Geographic Minerals



Canfieldite is a rare silver tin sulfide mineral with formula: Ag8SnS6. The mineral typically contains variable amounts of germanium substitution in the tin site and tellurium in the sulfur site. There is a complete series between canfieldite and its germanium analogue, argyrodite.

Canfieldite was first described in 1893 from an occurrence in Colquechaca, Potosí Department, Bolivia. It was named for Frederick Alexander Canfield (1849–1926), an American mining engineer.

General Information

  • Category: Sulfide minerals
  • Formula: Ag8SnS6
  • Crystal system: Orthorhombic
  • Crystal class: Pyramidal (mm2) (same H-M symbol).


It forms black orthorhombic crystals which often appear to be cubic in form due to twinning. The most typical form is as botryoidal rounded grape-like masses. Its Mohs hardness is 2.5 and the specific gravity is 6.28. Canfieldite exhibits conchoidal fracturing and no cleavage.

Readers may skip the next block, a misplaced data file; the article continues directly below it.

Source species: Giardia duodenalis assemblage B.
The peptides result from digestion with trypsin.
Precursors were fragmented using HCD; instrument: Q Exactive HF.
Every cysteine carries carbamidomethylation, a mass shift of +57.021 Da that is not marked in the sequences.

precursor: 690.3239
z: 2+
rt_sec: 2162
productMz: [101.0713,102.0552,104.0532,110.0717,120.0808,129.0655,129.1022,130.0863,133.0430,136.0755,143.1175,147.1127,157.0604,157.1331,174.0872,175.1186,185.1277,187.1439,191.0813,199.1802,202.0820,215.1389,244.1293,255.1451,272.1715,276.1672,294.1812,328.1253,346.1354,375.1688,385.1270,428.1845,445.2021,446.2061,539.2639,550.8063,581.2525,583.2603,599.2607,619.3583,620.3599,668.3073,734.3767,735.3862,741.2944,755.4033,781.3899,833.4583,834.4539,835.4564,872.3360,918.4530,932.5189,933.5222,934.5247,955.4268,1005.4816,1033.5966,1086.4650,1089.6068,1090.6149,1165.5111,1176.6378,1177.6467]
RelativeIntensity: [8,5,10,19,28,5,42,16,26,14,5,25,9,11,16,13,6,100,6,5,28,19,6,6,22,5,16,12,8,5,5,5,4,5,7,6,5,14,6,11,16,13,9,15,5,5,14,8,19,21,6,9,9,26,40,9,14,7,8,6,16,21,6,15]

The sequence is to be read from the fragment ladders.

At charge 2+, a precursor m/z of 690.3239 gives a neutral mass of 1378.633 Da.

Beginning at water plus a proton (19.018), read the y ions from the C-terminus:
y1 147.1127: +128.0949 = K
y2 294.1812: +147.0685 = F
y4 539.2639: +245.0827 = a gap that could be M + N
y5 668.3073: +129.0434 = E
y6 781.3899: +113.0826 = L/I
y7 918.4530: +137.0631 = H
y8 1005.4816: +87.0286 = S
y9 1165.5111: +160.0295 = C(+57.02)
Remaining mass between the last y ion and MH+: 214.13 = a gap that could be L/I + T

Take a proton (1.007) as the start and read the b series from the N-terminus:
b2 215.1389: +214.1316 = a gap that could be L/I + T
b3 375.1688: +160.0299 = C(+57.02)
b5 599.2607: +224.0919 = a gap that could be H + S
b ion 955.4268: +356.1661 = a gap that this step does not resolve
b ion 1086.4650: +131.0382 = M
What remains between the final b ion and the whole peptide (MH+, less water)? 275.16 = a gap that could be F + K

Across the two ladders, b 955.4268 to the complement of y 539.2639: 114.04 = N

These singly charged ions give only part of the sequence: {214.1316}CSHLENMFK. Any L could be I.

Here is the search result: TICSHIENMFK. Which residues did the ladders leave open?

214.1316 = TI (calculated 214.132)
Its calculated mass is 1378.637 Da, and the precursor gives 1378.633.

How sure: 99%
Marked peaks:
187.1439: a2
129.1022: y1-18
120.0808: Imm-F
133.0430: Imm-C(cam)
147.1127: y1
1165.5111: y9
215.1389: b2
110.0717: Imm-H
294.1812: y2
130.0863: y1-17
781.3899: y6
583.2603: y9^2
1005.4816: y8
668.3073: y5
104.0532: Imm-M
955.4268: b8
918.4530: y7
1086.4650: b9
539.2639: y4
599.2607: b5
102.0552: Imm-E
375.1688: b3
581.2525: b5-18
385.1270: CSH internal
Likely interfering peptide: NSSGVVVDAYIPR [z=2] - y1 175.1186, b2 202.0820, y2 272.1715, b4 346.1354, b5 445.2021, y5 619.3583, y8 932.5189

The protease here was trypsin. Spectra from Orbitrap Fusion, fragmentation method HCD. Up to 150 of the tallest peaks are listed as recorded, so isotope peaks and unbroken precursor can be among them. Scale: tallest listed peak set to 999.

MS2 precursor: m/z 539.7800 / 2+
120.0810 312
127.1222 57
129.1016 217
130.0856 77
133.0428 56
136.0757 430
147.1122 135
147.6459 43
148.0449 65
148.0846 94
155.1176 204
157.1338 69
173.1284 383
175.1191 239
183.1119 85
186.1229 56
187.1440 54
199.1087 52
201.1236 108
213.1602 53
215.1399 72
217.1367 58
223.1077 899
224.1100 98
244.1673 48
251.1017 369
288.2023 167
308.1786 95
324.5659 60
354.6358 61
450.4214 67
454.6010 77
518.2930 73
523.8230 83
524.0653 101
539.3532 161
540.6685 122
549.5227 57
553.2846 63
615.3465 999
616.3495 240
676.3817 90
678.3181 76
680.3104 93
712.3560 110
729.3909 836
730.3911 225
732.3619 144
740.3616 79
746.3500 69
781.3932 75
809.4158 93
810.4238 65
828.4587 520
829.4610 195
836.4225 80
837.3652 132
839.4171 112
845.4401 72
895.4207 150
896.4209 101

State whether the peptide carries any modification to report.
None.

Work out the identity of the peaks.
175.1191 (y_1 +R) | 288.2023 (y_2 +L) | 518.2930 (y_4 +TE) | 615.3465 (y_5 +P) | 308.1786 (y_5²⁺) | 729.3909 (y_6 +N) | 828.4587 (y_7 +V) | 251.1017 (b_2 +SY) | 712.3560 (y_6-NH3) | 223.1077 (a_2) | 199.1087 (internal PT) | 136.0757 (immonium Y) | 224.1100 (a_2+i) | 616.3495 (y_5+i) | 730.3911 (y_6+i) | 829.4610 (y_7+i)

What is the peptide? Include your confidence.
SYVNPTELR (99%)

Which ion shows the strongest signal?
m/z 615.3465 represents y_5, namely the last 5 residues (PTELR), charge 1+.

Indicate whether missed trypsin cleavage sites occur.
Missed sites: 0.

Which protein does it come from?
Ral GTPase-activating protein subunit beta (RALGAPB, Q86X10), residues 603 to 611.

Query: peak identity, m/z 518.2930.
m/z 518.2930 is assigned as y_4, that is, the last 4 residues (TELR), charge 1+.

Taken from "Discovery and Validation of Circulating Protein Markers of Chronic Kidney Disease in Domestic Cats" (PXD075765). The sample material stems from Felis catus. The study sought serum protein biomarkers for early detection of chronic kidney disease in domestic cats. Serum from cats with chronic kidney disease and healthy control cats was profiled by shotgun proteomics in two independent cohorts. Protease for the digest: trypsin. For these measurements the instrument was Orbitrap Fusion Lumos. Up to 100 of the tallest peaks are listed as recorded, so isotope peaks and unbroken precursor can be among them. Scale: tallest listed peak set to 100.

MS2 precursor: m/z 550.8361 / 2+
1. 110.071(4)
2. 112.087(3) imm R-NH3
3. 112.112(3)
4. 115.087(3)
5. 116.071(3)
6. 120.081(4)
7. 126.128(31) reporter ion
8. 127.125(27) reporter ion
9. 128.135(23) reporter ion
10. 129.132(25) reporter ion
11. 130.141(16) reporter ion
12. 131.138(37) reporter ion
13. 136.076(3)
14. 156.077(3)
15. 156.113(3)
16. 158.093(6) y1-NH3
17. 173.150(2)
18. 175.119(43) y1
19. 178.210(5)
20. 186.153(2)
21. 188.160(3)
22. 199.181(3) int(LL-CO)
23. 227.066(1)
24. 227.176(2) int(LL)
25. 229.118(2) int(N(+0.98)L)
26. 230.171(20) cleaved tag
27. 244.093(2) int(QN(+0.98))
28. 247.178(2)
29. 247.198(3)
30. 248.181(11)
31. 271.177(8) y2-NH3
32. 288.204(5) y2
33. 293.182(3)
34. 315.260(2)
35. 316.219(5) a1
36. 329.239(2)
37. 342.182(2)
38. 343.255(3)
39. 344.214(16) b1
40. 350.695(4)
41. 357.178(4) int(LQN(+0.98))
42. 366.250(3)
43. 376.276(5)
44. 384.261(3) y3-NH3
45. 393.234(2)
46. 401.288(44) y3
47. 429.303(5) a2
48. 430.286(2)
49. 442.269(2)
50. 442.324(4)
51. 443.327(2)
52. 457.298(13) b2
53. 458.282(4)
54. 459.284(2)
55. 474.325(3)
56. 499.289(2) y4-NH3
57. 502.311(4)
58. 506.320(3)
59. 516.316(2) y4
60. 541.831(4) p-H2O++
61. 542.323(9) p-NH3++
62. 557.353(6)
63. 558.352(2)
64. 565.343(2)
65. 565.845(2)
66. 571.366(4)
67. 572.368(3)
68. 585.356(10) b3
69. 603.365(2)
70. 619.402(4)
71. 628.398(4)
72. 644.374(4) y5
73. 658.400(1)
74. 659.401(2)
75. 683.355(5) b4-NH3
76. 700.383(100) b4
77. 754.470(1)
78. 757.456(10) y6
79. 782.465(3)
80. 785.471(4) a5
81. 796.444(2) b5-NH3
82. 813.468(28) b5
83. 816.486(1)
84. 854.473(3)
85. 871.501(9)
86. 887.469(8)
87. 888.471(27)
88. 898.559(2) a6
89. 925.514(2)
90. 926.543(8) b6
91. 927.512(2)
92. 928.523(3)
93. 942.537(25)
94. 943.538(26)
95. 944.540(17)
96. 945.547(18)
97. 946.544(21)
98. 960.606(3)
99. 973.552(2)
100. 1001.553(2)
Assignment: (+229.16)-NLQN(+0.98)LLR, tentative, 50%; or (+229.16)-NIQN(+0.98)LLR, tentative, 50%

• Color: Steel gray with reddish tint
  • Fracture: Irregular/ uneven, conchoidal
  • Tenacity: Brittle
  • Mohs scale hardness 2 1⁄2
  • Luster: Metallic
  • Streak: Greyish black
  • Diaphaneity: Opaque
  • Density: 6.2 – 6.3 g/cm3

Occurrence: In polymetallic veins, formed very late in the paragenetic sequence.

Association: Argyrodite, pyrargyrite, stephanite, acanthite, polybasite, freibergite, stannite, stannoidite, cassiterite, arsenopyrite, jordanite, marcasite, pyrrhotite, sphalerite, Galena.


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